I have recently been exploring the valuations of technology stocks. Even though these have been some of the best-performing investments to own over the past 10 years, certain companies still appear relatively cheap on some metrics.
That's not saying the entire technology sector is cheap. I do not think that is true at all. I think some parts of the industry are incredibly expensive and in bubble territory. But that is not true for every company in the technology sector.
Valuing tech stocks
I think Apple (AAPL, Financial) is a perfect example of an undervalued tech stock. Some investors might look at this company and think it is expensive. After all, the stock is up 442% in the past five years. However, looking at a stock price's recent performance alone can produce misleading conclusions.
If I take a step back and look at Apple without having made any prior conclusions, a different picture emerges. I favor Warren Buffett (Trades, Portfolio)'s favorite method of valuing stocks: to review the cash flow discounted at an appropriate rate for perpetuity.
Using a discount rate of 4% and a long-term free cash flow growth rate of 5%, the Gurufocus DCF calculator suggests the stock has a fair value of $123.30.
However, I think these are highly conservative numbers. With the 10-year treasury rate sitting at 1.2% as of the writing of this article, one could argue that a discount rate of 2% to 3% would be more appropriate. What's more, I think a long-term free cash flow growth rate of 5% is also conservative. With the company's competitive advantages and strong customer ecosystem, it could have the ability to hike prices and continue growing its customer base in the coming years. In my opinion, a long-term free cash flow growth rate of 10% is more acceptable.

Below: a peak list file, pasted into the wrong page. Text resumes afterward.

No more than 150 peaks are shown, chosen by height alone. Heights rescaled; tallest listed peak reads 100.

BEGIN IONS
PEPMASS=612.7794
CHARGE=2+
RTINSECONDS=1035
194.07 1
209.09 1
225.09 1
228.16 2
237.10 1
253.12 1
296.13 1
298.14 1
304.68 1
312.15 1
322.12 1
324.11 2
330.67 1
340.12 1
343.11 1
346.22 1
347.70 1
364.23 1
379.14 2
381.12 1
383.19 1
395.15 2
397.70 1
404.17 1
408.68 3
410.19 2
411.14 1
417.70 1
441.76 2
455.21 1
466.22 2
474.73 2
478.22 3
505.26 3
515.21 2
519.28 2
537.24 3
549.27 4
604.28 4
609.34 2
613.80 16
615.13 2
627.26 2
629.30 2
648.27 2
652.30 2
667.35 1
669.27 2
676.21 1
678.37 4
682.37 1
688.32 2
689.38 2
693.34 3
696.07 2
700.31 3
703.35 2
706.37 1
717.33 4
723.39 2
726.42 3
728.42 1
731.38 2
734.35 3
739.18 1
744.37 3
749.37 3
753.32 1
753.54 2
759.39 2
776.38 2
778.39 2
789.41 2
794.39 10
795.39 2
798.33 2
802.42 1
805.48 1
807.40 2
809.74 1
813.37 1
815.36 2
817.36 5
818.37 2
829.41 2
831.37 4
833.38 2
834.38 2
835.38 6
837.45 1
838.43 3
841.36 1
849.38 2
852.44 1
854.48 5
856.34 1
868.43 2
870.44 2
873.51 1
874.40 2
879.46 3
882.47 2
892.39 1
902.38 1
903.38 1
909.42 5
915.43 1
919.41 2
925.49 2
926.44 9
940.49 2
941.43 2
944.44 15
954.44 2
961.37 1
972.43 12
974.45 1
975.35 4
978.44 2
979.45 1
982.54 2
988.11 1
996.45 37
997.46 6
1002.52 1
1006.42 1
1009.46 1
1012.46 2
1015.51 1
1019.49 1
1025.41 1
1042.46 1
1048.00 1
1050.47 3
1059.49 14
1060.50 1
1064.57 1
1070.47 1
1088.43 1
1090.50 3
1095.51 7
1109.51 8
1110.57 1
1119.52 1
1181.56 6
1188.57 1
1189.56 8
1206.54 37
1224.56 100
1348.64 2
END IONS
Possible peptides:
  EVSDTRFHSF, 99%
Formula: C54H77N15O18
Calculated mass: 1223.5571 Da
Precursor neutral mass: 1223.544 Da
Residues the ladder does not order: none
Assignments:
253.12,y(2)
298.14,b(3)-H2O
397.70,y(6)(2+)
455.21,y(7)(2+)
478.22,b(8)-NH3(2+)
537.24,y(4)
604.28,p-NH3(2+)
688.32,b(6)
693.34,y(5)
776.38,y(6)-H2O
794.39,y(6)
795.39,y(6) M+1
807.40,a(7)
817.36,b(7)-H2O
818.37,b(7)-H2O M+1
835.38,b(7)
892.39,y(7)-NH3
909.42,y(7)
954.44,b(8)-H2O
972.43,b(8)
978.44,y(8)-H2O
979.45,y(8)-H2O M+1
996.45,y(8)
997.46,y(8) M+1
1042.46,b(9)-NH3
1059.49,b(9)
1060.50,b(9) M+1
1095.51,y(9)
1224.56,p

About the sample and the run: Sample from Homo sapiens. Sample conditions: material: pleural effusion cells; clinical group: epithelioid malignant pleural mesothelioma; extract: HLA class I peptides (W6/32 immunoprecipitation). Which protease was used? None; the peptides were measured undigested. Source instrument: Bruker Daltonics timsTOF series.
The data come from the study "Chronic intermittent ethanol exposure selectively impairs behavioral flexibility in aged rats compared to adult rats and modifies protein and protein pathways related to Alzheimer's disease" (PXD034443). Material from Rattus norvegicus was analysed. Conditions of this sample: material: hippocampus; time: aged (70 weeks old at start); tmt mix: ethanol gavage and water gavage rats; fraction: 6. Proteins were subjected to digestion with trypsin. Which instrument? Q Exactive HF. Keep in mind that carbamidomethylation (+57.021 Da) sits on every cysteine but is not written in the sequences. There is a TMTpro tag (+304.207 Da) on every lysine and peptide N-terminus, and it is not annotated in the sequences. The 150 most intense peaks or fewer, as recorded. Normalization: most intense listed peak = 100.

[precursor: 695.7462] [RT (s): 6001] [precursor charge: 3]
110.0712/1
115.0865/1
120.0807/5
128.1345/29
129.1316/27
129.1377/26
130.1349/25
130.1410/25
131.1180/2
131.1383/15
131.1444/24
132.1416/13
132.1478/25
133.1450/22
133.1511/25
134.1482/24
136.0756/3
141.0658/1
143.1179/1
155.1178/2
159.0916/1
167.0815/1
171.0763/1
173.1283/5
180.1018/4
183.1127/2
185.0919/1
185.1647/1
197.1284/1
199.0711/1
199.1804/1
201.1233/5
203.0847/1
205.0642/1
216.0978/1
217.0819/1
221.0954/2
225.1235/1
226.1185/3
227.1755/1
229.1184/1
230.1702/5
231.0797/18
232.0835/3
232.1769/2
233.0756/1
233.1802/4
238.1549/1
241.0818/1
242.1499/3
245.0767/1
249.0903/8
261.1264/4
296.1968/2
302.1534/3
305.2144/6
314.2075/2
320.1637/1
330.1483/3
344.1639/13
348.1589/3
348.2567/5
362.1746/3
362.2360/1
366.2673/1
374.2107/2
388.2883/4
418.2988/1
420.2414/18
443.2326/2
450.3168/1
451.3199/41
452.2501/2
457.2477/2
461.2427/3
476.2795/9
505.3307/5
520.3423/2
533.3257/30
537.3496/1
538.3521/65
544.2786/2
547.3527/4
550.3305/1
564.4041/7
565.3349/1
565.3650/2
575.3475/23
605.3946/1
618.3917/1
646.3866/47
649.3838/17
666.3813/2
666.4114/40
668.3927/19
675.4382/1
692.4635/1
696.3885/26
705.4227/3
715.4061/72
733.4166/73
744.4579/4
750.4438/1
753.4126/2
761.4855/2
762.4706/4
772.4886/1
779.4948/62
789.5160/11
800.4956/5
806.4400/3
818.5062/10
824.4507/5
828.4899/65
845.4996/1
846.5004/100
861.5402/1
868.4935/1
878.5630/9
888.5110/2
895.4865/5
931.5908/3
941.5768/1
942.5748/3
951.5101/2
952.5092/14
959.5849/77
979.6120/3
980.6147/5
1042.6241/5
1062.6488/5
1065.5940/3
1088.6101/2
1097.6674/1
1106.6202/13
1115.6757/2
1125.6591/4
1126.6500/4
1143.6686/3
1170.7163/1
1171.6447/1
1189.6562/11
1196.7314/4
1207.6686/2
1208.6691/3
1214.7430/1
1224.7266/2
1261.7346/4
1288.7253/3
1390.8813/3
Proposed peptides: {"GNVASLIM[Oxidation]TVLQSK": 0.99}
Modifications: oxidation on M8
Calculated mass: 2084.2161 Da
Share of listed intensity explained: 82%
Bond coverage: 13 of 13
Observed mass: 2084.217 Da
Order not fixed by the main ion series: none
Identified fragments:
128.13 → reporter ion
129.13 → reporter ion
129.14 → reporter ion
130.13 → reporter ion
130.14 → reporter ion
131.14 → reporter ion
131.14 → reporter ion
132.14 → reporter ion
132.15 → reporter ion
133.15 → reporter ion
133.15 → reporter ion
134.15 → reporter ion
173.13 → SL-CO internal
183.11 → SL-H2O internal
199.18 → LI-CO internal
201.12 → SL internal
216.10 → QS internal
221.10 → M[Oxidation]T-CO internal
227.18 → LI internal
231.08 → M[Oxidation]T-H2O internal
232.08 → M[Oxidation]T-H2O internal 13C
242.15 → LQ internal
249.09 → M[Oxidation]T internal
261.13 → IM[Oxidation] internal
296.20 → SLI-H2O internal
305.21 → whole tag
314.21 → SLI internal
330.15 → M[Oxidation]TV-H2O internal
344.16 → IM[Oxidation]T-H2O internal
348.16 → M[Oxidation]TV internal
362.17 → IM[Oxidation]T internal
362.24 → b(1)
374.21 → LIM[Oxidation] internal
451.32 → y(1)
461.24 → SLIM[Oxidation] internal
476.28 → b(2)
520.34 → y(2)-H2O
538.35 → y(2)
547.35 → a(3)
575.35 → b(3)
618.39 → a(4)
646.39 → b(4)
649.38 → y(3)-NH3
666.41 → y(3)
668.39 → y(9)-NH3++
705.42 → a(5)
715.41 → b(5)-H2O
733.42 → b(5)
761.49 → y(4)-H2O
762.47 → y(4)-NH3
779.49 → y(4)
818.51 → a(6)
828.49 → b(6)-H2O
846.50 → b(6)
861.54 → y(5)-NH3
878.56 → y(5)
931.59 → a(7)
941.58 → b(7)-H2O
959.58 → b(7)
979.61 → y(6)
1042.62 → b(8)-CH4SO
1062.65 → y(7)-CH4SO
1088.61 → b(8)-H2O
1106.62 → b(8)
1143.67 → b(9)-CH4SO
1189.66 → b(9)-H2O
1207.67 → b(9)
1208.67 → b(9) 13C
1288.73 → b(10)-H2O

Using a discount rate of 3% and a long-term free cash flow growth rate of 10%, the Gurufocus DCF calculator suggests the stock has a fair value of $238.29. That's a premium of nearly 39% to the current price.
It's not just Apple that appears cheap on these metrics.
Using a discount rate of 3% and a long-term growth rate of 10%, the DCF calculator suggests Facebook (FB, Financial) could be worth $476.88 per share, an increase of 25% from current levels, while Microsoft (MSFT, Financial) could be worth as much as $315.96, which is 10% more than its current value.
Of course, there is one caveat to all of the above, and that is the idea that each one of these companies can continue to grow at the proposed rates. I think there is an excellent argument to be made that they can. All of these companies have substantial competitive advantages, high profit margins and returns on invested capital. They also benefit from network effects and customers are relatively sticky. Anyone who has had an iPhone for an extended amount of time will know how challenging it can be to change devices. It is also challenging to move away from Facebook and Microsoft's offerings. These competitive advantages are the reasons why I believe all three companies can continue to report double-digit free cash flow growth rates.
Another potential challenge is that of interest rates. Interest rates are incredibly low at the moment. If they begin to rise in the years ahead, the valuation models will need to be revisited for tech stocks with high amounts of debt. Still, the figures above appear to show that these companies remain undervalued despite their impressive performances over the past 24 months.